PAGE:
(Coming out September 28th, 2018)
I used to work in an old jute mill in Dundee. By the time I got there it had more or less moved over to the jute substitute, polypropylene – that was before it closed forever, and before jute made its comeback as the eco-bag of choice.
Karna’s Wheel is compelling, multi-layered and beautifully written. Set in Scotland and India, it interweaves class and colonialism across the generations in a novel which is never less than highly entertaining.
Chris Given-Wilson, shortlisted for the Wolfson History Prize, 2017
Dundee calls itself Juteopolis, city of jute 1. When the whaling fleet came in, some drunken sailor spilt whale oil on a bale of that useless fibrous plant grown only in Bengal, and Dundee discovered it could turn jute into sacks, dross into gold.
Exquisitely written, quirky and wonderfully readable, Karna’s Wheel is touching, humorous, informative and pretty shocking. The research is faultless but never stands in the way of a good story. I hope it gets where it deserves to be – on the bestseller lists.
Robin Pilcher, Novelist.
For a hundred years, sacks were big business – among fibres, jute was second only to cotton – and it was these sacks which enslaved the Dundonians in the mills and gave them dreams of riches untold if only they could get themselves to the mills of Calcutta. Some did. Some became rich. Some, succumbing to the tedium and violence of the manager’s life, left the compound and discovered the other India that the white man didn’t touch.
Dazzling and inventive ... an enthralling journey into early 20th century Calcutta and the dark corners of the Raj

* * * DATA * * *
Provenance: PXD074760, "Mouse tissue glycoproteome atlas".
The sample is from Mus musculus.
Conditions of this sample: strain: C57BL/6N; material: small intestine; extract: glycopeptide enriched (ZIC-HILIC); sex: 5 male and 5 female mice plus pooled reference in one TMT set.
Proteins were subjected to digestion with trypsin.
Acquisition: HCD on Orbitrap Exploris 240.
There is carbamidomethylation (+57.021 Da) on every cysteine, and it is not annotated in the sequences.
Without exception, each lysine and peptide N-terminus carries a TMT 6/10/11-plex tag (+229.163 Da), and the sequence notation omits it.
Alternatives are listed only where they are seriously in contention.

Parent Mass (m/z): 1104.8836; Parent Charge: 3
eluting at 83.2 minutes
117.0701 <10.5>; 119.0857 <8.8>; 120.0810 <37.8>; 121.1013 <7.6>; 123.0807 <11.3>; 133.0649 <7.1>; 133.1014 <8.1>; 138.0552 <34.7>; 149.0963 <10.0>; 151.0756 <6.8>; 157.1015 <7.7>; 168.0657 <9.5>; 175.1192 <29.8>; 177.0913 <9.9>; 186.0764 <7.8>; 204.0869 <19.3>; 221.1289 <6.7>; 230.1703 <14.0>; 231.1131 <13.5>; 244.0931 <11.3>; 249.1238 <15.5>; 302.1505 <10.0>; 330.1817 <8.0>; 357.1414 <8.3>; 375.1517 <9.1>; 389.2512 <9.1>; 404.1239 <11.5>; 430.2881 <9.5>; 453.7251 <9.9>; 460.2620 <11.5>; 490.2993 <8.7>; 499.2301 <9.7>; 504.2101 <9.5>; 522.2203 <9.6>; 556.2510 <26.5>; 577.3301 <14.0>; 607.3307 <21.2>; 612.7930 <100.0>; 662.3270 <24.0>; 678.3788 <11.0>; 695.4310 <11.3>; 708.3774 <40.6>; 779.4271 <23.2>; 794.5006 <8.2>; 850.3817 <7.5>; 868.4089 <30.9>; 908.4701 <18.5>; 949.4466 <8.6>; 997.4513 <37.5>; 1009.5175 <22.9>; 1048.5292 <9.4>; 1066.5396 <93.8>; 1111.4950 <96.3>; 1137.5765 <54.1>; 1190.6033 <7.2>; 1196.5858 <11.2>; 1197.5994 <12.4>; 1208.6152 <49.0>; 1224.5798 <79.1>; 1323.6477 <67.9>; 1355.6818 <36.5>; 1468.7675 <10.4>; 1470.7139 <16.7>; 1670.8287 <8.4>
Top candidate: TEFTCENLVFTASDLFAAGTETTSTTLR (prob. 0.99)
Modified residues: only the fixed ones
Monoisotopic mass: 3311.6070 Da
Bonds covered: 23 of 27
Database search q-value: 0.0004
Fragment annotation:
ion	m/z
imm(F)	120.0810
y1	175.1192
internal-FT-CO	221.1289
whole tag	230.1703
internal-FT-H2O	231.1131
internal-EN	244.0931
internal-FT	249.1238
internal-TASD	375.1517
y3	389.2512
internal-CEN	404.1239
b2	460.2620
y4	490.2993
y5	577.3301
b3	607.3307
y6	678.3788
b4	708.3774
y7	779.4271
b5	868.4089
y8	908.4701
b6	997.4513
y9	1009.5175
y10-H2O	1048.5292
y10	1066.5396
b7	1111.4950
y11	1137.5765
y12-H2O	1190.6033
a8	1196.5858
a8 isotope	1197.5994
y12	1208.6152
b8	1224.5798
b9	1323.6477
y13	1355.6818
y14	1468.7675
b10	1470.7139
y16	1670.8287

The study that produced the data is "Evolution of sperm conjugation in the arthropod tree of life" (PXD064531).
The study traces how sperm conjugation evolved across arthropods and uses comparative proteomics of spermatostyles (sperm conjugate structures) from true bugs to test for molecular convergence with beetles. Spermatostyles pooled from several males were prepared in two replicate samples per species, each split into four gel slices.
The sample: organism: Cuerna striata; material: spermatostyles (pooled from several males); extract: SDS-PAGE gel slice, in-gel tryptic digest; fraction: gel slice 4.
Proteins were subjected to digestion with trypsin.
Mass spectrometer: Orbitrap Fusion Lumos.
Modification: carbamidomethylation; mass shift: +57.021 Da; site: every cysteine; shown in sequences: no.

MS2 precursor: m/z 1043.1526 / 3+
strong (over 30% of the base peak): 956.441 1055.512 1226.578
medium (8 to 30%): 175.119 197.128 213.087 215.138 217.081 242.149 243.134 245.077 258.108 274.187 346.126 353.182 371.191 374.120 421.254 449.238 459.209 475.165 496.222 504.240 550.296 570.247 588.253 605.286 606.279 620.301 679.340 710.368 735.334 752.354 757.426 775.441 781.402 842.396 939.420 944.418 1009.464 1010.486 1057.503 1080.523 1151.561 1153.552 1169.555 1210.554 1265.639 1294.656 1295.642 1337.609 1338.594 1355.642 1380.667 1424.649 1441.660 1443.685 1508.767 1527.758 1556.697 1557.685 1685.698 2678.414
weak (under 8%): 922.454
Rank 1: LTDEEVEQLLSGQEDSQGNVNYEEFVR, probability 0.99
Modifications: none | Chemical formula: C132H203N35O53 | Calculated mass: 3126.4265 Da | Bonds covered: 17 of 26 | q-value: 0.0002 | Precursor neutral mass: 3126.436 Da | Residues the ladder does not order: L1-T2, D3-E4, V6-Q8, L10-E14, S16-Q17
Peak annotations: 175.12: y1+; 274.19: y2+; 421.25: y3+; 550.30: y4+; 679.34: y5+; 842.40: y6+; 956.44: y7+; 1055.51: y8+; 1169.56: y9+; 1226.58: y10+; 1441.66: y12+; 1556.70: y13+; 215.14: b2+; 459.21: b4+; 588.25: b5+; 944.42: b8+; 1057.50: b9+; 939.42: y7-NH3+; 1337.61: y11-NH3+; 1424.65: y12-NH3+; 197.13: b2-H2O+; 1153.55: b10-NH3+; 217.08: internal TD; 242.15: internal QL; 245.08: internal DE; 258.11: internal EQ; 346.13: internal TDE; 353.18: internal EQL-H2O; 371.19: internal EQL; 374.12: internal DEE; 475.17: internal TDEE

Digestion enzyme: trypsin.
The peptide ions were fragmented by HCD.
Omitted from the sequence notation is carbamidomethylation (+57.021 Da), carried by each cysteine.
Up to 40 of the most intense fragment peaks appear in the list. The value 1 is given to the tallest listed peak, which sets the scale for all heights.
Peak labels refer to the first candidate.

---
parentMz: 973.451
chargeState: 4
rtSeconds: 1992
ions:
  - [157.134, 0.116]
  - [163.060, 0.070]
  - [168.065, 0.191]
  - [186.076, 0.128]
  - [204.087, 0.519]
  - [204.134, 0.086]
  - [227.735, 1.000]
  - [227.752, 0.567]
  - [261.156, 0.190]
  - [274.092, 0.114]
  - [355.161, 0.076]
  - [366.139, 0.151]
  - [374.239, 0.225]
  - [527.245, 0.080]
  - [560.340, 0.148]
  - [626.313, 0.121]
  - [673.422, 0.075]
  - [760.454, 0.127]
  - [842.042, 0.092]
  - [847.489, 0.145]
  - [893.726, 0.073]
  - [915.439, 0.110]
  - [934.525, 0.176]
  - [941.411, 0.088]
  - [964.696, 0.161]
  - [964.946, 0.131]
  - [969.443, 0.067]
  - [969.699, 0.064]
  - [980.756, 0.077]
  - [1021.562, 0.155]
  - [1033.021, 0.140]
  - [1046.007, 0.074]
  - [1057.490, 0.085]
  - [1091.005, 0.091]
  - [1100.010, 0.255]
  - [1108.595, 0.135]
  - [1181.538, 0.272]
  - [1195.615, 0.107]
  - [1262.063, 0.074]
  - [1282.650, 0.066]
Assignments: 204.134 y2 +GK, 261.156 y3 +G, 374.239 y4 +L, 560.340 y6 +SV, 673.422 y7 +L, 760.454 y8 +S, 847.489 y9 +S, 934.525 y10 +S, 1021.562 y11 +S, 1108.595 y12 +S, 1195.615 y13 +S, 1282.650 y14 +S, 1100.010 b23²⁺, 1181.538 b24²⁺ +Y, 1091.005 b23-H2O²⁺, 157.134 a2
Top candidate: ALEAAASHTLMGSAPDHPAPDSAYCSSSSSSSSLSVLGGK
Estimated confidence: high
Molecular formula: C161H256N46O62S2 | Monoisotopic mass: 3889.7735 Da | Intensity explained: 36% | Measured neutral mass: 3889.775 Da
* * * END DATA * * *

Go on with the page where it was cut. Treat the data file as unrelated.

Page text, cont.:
Andrew Duff, author of ‘Sikkim, Requiem for a Himalayan kingdom
Coming out September 28th, 2018
1 Dundee also likes to think its name derives from donum dei, gift of God. Its inhabitants, in spite of everything, retain their sense of humour.
Karna’s Wheel is set in contemporary St Andrews, Dundee (1915-1923), Calcutta (1923-1946) and on the epic plains of ancient India. It is a tale of sons, lovers, mothers and their journey; and of Séamus, a stunted Irishman who helps them on their way. Stephen, the son, is the narrator, a Sanskrit academic, defensive, a dream addict in search of answers. Kitty is the mother, half-Indian, half-Scots, a woman with a murky present who holds tight to the secrets of her past. And Julia is the lover with secrets of her own which Stephen has to earn the right to hear.
Emerging from the faded fragments of his own untold history is Stephen’s grandfather, who escapes from the strife of Dundee to the jute mills of Calcutta... where he finds, not the paradise of the Dundonian dream, but the stuff of the film script which Séamus decides to write. And then there is Karna himself, the armour-plated hero of Stephen’s Sanskrit imaginings: the hero cast out and down, the Hamlet, the Captain Ahab, the James Dean of all our memories.